To shew that I do not begin without provocation, I shall insert a passage from the Citizen, which is directed wholly upon myself. "I believe says he, that there never was so much disorder in the University, as there has been since Mr Caldwell was made president. After Mr Kerr left the University (who according to the best accounts the writer has received, ought never to have left it) some mischief took place under the presidency of Mr Gillespie, which however, was of short duration; but the disorders occasioned by Mr Caldwell's imprudence, have not yet been got over. He recommended and caused to be passed in a thin board of the Trustees, after it had been rejected by a larger meeting, an ordinance requiring the monitors appointed in the college, to take an oath, to inform of every little fault they saw in their fellow students. This occasioned a remonstrance from the boys, which was answered by Mr Caldwell with great ire, charging the students with being guilty of every crime, which the most depraved humanity could commit. The issue was, upwards of forty youths left the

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University, and the Trustees were obliged to repeal the offensive ordinance."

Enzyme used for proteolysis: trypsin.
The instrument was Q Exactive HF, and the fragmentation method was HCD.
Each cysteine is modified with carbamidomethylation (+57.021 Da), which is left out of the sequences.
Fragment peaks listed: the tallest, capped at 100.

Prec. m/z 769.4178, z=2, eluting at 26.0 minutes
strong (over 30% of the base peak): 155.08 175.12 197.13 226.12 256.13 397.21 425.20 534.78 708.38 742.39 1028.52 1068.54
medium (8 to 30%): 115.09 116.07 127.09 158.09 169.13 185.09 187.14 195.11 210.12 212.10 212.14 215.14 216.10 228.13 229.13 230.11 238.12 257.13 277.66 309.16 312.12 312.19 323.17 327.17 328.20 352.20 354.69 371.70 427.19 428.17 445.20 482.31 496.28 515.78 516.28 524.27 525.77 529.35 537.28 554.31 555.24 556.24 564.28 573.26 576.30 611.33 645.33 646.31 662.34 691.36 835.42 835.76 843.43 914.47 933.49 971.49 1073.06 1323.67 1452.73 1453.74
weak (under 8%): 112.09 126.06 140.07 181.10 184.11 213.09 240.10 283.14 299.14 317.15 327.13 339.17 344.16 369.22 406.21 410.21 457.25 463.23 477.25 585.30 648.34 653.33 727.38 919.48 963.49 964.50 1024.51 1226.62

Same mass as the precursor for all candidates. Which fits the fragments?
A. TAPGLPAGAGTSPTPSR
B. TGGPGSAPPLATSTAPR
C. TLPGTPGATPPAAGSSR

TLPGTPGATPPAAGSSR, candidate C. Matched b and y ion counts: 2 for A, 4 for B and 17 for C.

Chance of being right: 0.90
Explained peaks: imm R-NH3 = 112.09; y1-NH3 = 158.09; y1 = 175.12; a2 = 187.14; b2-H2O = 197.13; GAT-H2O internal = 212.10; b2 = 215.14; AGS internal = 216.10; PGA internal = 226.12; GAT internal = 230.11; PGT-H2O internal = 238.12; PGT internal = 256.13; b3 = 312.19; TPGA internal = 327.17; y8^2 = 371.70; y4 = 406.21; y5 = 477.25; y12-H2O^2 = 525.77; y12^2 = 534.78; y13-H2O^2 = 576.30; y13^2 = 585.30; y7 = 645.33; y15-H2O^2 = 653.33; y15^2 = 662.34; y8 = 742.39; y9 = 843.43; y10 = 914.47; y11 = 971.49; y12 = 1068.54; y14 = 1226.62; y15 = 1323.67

This writer is either grossly ignorant of the history of the University, or else willfully perverts it. The true account of the principal disorders is this. Mr Kerr's authority over the college was irreparably broken by his own immoral conduct. He was therefore, in propriety of speech, compelled by the nature of his office to lay it down and retire. This abdication with its cause, was attended with much confusion in the University, and in the public mind, for a considerable time. Mr Gillespie afterwards became obnoxious, and at the conclusion of his presidency, the students rose in open tumult against the laws and the Faculty, beat Mr Gillespie personally, waylaid and stoned Mr Webb , accosted Mr Flinn with the intention of beating him, but were diverted from it; and at length uttered violent threats against Mr Murphy and Mr Caldwell , which were never put into execution. The disorders were going on for a week, the students themselves got tired of them, and proposed to Mr Caldwell that he should assume the supreme authority, which request he rejected with the contempt it merited. It was necessary to assemble the Trustees for the appointment of a superintendent, and for restoring submission to the laws. The consequence was, that the lapse of three or four years was necessary, before the public